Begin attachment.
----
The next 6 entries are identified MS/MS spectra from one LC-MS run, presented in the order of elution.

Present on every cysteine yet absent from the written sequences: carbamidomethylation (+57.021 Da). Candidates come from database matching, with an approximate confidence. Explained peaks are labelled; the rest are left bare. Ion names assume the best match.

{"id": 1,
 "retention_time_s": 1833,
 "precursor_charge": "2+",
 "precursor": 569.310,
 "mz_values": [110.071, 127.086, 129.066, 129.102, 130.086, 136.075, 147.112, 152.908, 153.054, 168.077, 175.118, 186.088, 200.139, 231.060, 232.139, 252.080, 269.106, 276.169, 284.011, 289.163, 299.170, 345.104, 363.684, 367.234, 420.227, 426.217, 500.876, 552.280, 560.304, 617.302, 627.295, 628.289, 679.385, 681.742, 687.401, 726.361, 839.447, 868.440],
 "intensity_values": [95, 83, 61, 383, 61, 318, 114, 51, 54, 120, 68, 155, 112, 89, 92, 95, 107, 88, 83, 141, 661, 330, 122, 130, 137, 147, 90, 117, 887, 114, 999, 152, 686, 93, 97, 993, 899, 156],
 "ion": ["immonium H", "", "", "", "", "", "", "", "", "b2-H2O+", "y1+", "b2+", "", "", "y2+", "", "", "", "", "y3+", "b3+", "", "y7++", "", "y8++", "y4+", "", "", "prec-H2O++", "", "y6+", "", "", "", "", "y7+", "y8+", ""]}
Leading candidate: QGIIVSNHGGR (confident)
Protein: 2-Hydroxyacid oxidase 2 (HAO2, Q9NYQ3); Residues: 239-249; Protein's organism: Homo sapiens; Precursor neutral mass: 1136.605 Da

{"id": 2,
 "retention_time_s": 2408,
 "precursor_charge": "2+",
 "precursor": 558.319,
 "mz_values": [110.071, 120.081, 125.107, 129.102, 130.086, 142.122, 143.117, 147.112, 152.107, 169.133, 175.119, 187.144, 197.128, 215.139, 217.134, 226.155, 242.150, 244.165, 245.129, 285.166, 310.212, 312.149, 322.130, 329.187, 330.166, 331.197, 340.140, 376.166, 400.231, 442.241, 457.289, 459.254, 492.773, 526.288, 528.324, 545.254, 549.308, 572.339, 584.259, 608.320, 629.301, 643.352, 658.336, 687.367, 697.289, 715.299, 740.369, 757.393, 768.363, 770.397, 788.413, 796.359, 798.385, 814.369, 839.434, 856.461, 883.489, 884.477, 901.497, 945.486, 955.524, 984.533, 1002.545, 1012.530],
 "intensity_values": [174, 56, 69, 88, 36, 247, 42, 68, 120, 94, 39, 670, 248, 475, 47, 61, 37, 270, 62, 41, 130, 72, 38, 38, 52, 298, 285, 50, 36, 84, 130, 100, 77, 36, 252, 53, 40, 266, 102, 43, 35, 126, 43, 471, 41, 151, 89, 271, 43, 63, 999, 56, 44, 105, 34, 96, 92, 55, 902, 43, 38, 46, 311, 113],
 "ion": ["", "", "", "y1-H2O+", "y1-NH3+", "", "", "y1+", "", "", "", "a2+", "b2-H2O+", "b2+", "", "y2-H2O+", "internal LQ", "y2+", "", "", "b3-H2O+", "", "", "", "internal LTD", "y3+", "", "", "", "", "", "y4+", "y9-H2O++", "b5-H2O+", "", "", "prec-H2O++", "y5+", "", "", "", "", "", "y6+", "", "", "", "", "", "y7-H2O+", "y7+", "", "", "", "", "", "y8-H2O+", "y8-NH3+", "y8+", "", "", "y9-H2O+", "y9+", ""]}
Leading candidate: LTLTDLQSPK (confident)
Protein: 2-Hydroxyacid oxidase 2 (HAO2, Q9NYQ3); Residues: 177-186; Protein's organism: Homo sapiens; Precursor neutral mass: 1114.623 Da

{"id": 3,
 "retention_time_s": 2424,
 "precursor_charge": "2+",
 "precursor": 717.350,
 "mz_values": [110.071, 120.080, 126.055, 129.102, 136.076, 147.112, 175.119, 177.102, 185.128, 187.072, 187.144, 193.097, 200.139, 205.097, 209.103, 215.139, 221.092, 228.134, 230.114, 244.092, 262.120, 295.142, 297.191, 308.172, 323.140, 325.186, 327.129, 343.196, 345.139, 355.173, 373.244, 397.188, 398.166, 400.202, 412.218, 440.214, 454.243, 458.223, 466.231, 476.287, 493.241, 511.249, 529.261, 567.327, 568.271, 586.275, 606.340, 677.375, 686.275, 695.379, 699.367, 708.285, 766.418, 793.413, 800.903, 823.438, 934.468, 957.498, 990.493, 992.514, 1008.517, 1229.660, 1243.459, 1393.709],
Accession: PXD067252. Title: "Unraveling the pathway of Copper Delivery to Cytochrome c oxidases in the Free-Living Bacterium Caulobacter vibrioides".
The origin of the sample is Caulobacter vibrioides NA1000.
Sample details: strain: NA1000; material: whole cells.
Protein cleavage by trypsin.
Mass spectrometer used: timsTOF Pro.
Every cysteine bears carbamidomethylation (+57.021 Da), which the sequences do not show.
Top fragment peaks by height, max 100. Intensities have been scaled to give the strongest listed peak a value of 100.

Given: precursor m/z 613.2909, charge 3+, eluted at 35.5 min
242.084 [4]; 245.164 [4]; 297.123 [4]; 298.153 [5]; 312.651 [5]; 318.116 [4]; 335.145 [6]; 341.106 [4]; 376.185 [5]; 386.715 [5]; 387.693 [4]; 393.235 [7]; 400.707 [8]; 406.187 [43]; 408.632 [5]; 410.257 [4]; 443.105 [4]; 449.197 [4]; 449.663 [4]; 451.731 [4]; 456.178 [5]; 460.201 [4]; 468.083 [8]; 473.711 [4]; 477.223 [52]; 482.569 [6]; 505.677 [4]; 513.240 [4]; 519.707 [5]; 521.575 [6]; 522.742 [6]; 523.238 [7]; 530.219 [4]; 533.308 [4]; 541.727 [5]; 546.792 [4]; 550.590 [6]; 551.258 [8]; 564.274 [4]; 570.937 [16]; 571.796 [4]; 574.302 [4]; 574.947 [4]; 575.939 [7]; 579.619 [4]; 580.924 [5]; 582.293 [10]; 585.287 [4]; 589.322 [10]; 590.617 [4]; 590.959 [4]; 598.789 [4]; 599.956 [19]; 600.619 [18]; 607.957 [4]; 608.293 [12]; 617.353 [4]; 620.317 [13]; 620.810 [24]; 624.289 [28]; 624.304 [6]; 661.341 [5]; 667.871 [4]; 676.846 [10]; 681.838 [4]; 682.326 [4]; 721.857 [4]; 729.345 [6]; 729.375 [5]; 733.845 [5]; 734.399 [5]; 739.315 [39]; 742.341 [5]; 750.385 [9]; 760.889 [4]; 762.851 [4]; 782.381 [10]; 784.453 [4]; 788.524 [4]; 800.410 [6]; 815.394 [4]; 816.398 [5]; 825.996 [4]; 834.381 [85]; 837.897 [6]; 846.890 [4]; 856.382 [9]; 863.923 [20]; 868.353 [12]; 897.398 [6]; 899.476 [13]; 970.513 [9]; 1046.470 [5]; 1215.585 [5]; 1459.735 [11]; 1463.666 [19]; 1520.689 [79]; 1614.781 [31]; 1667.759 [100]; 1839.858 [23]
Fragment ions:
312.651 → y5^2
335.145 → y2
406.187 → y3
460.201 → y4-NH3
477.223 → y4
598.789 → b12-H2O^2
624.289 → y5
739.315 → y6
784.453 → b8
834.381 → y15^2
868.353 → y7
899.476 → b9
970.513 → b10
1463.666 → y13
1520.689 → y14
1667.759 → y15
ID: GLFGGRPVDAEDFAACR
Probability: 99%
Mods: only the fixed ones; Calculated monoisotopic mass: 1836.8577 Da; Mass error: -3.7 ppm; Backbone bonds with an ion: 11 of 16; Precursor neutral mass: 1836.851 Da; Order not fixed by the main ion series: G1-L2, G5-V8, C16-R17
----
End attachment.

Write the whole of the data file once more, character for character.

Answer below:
The next 6 entries are identified MS/MS spectra from one LC-MS run, presented in the order of elution.

Present on every cysteine yet absent from the written sequences: carbamidomethylation (+57.021 Da). Candidates come from database matching, with an approximate confidence. Explained peaks are labelled; the rest are left bare. Ion names assume the best match.

{"id": 1,
 "retention_time_s": 1833,
 "precursor_charge": "2+",
 "precursor": 569.310,
 "mz_values": [110.071, 127.086, 129.066, 129.102, 130.086, 136.075, 147.112, 152.908, 153.054, 168.077, 175.118, 186.088, 200.139, 231.060, 232.139, 252.080, 269.106, 276.169, 284.011, 289.163, 299.170, 345.104, 363.684, 367.234, 420.227, 426.217, 500.876, 552.280, 560.304, 617.302, 627.295, 628.289, 679.385, 681.742, 687.401, 726.361, 839.447, 868.440],
 "intensity_values": [95, 83, 61, 383, 61, 318, 114, 51, 54, 120, 68, 155, 112, 89, 92, 95, 107, 88, 83, 141, 661, 330, 122, 130, 137, 147, 90, 117, 887, 114, 999, 152, 686, 93, 97, 993, 899, 156],
 "ion": ["immonium H", "", "", "", "", "", "", "", "", "b2-H2O+", "y1+", "b2+", "", "", "y2+", "", "", "", "", "y3+", "b3+", "", "y7++", "", "y8++", "y4+", "", "", "prec-H2O++", "", "y6+", "", "", "", "", "y7+", "y8+", ""]}
Leading candidate: QGIIVSNHGGR (confident)
Protein: 2-Hydroxyacid oxidase 2 (HAO2, Q9NYQ3); Residues: 239-249; Protein's organism: Homo sapiens; Precursor neutral mass: 1136.605 Da

{"id": 2,
 "retention_time_s": 2408,
 "precursor_charge": "2+",
 "precursor": 558.319,
 "mz_values": [110.071, 120.081, 125.107, 129.102, 130.086, 142.122, 143.117, 147.112, 152.107, 169.133, 175.119, 187.144, 197.128, 215.139, 217.134, 226.155, 242.150, 244.165, 245.129, 285.166, 310.212, 312.149, 322.130, 329.187, 330.166, 331.197, 340.140, 376.166, 400.231, 442.241, 457.289, 459.254, 492.773, 526.288, 528.324, 545.254, 549.308, 572.339, 584.259, 608.320, 629.301, 643.352, 658.336, 687.367, 697.289, 715.299, 740.369, 757.393, 768.363, 770.397, 788.413, 796.359, 798.385, 814.369, 839.434, 856.461, 883.489, 884.477, 901.497, 945.486, 955.524, 984.533, 1002.545, 1012.530],
 "intensity_values": [174, 56, 69, 88, 36, 247, 42, 68, 120, 94, 39, 670, 248, 475, 47, 61, 37, 270, 62, 41, 130, 72, 38, 38, 52, 298, 285, 50, 36, 84, 130, 100, 77, 36, 252, 53, 40, 266, 102, 43, 35, 126, 43, 471, 41, 151, 89, 271, 43, 63, 999, 56, 44, 105, 34, 96, 92, 55, 902, 43, 38, 46, 311, 113],
 "ion": ["", "", "", "y1-H2O+", "y1-NH3+", "", "", "y1+", "", "", "", "a2+", "b2-H2O+", "b2+", "", "y2-H2O+", "internal LQ", "y2+", "", "", "b3-H2O+", "", "", "", "internal LTD", "y3+", "", "", "", "", "", "y4+", "y9-H2O++", "b5-H2O+", "", "", "prec-H2O++", "y5+", "", "", "", "", "", "y6+", "", "", "", "", "", "y7-H2O+", "y7+", "", "", "", "", "", "y8-H2O+", "y8-NH3+", "y8+", "", "", "y9-H2O+", "y9+", ""]}
Leading candidate: LTLTDLQSPK (confident)
Protein: 2-Hydroxyacid oxidase 2 (HAO2, Q9NYQ3); Residues: 177-186; Protein's organism: Homo sapiens; Precursor neutral mass: 1114.623 Da

{"id": 3,
 "retention_time_s": 2424,
 "precursor_charge": "2+",
 "precursor": 717.350,
 "mz_values": [110.071, 120.080, 126.055, 129.102, 136.076, 147.112, 175.119, 177.102, 185.128, 187.072, 187.144, 193.097, 200.139, 205.097, 209.103, 215.139, 221.092, 228.134, 230.114, 244.092, 262.120, 295.142, 297.191, 308.172, 323.140, 325.186, 327.129, 343.196, 345.139, 355.173, 373.244, 397.188, 398.166, 400.202, 412.218, 440.214, 454.243, 458.223, 466.231, 476.287, 493.241, 511.249, 529.261, 567.327, 568.271, 586.275, 606.340, 677.375, 686.275, 695.379, 699.367, 708.285, 766.418, 793.413, 800.903, 823.438, 934.468, 957.498, 990.493, 992.514, 1008.517, 1229.660, 1243.459, 1393.709],
Accession: PXD067252. Title: "Unraveling the pathway of Copper Delivery to Cytochrome c oxidases in the Free-Living Bacterium Caulobacter vibrioides".
The origin of the sample is Caulobacter vibrioides NA1000.
Sample details: strain: NA1000; material: whole cells.
Protein cleavage by trypsin.
Mass spectrometer used: timsTOF Pro.
Every cysteine bears carbamidomethylation (+57.021 Da), which the sequences do not show.
Top fragment peaks by height, max 100. Intensities have been scaled to give the strongest listed peak a value of 100.

Given: precursor m/z 613.2909, charge 3+, eluted at 35.5 min
242.084 [4]; 245.164 [4]; 297.123 [4]; 298.153 [5]; 312.651 [5]; 318.116 [4]; 335.145 [6]; 341.106 [4]; 376.185 [5]; 386.715 [5]; 387.693 [4]; 393.235 [7]; 400.707 [8]; 406.187 [43]; 408.632 [5]; 410.257 [4]; 443.105 [4]; 449.197 [4]; 449.663 [4]; 451.731 [4]; 456.178 [5]; 460.201 [4]; 468.083 [8]; 473.711 [4]; 477.223 [52]; 482.569 [6]; 505.677 [4]; 513.240 [4]; 519.707 [5]; 521.575 [6]; 522.742 [6]; 523.238 [7]; 530.219 [4]; 533.308 [4]; 541.727 [5]; 546.792 [4]; 550.590 [6]; 551.258 [8]; 564.274 [4]; 570.937 [16]; 571.796 [4]; 574.302 [4]; 574.947 [4]; 575.939 [7]; 579.619 [4]; 580.924 [5]; 582.293 [10]; 585.287 [4]; 589.322 [10]; 590.617 [4]; 590.959 [4]; 598.789 [4]; 599.956 [19]; 600.619 [18]; 607.957 [4]; 608.293 [12]; 617.353 [4]; 620.317 [13]; 620.810 [24]; 624.289 [28]; 624.304 [6]; 661.341 [5]; 667.871 [4]; 676.846 [10]; 681.838 [4]; 682.326 [4]; 721.857 [4]; 729.345 [6]; 729.375 [5]; 733.845 [5]; 734.399 [5]; 739.315 [39]; 742.341 [5]; 750.385 [9]; 760.889 [4]; 762.851 [4]; 782.381 [10]; 784.453 [4]; 788.524 [4]; 800.410 [6]; 815.394 [4]; 816.398 [5]; 825.996 [4]; 834.381 [85]; 837.897 [6]; 846.890 [4]; 856.382 [9]; 863.923 [20]; 868.353 [12]; 897.398 [6]; 899.476 [13]; 970.513 [9]; 1046.470 [5]; 1215.585 [5]; 1459.735 [11]; 1463.666 [19]; 1520.689 [79]; 1614.781 [31]; 1667.759 [100]; 1839.858 [23]
Fragment ions:
312.651 → y5^2
335.145 → y2
406.187 → y3
460.201 → y4-NH3
477.223 → y4
598.789 → b12-H2O^2
624.289 → y5
739.315 → y6
784.453 → b8
834.381 → y15^2
868.353 → y7
899.476 → b9
970.513 → b10
1463.666 → y13
1520.689 → y14
1667.759 → y15
ID: GLFGGRPVDAEDFAACR
Probability: 99%
Mods: only the fixed ones; Calculated monoisotopic mass: 1836.8577 Da; Mass error: -3.7 ppm; Backbone bonds with an ion: 11 of 16; Precursor neutral mass: 1836.851 Da; Order not fixed by the main ion series: G1-L2, G5-V8, C16-R17